GREG LAKE (1947-2016)
2016 has not been a good year for Prog Rock’s most contentious supergroup, Emerson, Lake and Palmer. In March, keyboardist Keith Emerson committed suicide and now we learn the band’s guitarist and vocalist Greg Lake has passed away at the age of 69 from cancer.
Whilst his longest association with any group of musicians was with Emerson and drummer Carl Palmer, Lake first came to prominence as singer with the original line-up of King Crimson, providing the vocals on their landmark debut LP in 1969, ‘In The Court of the Crimson King’. Neither Crimson nor ELP were ever destined to be a hit singles act; their musical vision was far too expansive to be condensed into the three-minute pop song and they arrived at a moment when the album was considered rock’s premier art form.
Ironically, however, the two tracks Greg Lake is most associated with in the public eye were both massive hits, both peaking at the No.2 position in the singles chart – ELP’s instrumental, ‘Fanfare for the Common Man’, and his own solo hit two years before, ‘I Believe in Father Christmas’. Thanks to the now obligatory promotion of archive seasonal smashes via the extension of Christmas from a week to a full month, it’s hard to leave one’s home in December and not hear Lake’s 1975 monster blaring out somewhere. Pipped to the No.1 spot by ‘Bohemian Rhapsody’, ‘I Believe in Father Christmas’ is no throwaway novelty ditty, sharing its grandiose musical structure with Prog by borrowing a melody from a classical composer (in this case, Prokofiev) and employing a full orchestra. The only miracle is that he manages to cram it all into 3 minutes, 31 seconds.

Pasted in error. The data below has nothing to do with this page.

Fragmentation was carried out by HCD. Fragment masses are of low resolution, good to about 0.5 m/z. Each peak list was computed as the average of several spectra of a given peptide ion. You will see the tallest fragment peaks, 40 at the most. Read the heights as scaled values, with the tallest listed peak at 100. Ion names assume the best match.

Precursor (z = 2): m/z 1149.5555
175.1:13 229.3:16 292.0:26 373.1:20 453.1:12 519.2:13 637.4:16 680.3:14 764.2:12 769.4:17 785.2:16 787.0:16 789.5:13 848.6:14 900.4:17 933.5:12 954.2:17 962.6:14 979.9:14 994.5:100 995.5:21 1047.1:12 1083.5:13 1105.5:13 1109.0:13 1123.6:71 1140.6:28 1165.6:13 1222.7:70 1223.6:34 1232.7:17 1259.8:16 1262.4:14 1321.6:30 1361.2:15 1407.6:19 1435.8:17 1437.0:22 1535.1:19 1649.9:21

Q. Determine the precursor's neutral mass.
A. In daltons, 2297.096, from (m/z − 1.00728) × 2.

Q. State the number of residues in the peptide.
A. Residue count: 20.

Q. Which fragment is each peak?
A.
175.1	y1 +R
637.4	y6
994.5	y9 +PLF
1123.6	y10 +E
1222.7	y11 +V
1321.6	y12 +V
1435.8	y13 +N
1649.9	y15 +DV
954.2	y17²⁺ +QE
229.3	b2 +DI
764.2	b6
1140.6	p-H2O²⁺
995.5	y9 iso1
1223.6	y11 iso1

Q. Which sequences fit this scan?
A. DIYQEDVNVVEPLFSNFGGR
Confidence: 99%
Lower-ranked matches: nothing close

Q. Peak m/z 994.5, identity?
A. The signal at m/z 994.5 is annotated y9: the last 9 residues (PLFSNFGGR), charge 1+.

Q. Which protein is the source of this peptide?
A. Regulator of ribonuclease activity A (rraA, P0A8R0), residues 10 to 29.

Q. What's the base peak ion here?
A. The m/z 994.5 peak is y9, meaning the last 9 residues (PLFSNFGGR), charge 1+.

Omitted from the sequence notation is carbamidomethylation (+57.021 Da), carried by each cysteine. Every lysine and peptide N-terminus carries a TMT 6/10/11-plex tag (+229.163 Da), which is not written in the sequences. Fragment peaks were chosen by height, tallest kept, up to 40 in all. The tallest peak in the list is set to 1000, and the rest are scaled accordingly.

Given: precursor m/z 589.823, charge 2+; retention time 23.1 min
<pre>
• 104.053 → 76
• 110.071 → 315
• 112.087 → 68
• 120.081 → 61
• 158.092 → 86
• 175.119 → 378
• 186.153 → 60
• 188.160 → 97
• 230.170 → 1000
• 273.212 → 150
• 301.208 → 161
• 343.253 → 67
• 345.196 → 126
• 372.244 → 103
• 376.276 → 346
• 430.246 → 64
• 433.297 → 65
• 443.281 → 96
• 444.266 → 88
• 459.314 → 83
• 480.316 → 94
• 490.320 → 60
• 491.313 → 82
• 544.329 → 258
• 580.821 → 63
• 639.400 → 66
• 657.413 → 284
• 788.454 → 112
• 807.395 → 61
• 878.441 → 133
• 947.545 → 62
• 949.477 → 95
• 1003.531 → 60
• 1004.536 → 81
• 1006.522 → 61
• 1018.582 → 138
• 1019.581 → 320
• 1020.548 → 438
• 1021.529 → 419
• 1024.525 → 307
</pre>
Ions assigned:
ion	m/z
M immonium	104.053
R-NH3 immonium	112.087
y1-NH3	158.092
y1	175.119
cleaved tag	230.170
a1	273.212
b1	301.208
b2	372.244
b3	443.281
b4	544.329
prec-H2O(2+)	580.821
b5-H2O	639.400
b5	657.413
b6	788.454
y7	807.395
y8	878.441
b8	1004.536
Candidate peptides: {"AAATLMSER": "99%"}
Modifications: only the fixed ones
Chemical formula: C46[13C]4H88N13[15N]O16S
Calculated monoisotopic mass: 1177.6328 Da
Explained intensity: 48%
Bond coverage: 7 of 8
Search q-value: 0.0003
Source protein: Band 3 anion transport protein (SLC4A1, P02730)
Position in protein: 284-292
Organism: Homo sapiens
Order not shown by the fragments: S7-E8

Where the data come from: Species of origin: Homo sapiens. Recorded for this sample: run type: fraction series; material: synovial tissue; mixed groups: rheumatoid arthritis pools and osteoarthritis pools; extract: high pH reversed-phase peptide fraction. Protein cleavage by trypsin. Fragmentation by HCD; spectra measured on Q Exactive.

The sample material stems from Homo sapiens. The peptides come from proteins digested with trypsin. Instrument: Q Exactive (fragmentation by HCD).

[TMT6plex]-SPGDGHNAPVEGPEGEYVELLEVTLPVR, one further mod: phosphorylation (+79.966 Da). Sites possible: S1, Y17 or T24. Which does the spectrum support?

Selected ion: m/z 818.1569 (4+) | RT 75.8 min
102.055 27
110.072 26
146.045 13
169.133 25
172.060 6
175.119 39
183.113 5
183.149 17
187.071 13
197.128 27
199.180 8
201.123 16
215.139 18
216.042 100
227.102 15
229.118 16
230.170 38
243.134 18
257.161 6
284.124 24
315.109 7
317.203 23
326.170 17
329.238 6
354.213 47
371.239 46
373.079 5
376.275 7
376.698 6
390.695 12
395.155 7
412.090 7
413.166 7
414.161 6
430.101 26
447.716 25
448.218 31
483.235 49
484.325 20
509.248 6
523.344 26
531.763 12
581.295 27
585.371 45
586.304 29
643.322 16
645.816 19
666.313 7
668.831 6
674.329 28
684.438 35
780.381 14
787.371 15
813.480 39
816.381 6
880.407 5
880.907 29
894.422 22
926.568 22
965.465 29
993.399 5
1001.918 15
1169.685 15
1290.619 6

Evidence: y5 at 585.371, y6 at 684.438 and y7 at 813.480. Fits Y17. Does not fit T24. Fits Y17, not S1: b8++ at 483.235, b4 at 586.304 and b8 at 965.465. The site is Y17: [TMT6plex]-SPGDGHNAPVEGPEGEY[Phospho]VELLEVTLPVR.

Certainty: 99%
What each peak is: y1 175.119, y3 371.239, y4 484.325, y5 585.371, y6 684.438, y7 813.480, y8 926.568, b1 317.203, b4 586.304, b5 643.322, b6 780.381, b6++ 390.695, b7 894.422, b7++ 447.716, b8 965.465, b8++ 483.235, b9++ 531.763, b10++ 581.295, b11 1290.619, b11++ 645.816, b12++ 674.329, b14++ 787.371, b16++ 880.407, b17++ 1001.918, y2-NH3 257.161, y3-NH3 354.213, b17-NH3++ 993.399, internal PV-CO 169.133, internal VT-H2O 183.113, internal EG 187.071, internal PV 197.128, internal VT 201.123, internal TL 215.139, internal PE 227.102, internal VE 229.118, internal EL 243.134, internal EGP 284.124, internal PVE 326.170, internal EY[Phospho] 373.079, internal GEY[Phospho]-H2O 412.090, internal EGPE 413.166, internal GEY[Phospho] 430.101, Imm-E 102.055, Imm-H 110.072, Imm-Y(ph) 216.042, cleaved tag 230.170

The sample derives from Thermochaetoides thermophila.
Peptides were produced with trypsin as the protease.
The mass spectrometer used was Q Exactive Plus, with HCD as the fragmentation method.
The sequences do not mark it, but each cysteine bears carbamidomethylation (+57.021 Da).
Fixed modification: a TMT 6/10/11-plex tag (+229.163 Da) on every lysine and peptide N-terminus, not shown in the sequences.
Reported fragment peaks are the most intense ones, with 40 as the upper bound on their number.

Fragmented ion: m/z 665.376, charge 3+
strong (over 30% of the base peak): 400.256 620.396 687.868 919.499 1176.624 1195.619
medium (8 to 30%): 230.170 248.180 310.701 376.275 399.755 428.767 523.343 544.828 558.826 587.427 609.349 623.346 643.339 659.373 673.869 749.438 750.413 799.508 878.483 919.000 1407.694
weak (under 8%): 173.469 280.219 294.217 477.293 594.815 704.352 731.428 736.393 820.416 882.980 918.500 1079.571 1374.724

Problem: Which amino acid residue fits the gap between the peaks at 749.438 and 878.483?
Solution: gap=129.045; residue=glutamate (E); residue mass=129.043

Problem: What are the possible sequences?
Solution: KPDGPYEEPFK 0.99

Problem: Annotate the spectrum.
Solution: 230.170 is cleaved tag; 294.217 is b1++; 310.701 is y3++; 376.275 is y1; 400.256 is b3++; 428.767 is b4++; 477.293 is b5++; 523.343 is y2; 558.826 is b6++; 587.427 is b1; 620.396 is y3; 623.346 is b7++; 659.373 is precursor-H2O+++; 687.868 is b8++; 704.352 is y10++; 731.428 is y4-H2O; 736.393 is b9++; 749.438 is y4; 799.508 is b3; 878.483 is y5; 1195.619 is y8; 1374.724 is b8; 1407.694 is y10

Though pretty much sick to death of Christmas hits now, even those less sentimental ones that illuminated my childhood, I retain a soft spot for ‘I Believe in Father Christmas’; and if I hear it playing in Sainsbury’s tomorrow I’ll probably exit the shop humming it – and, for once, not hating myself for doing so.
© The Editor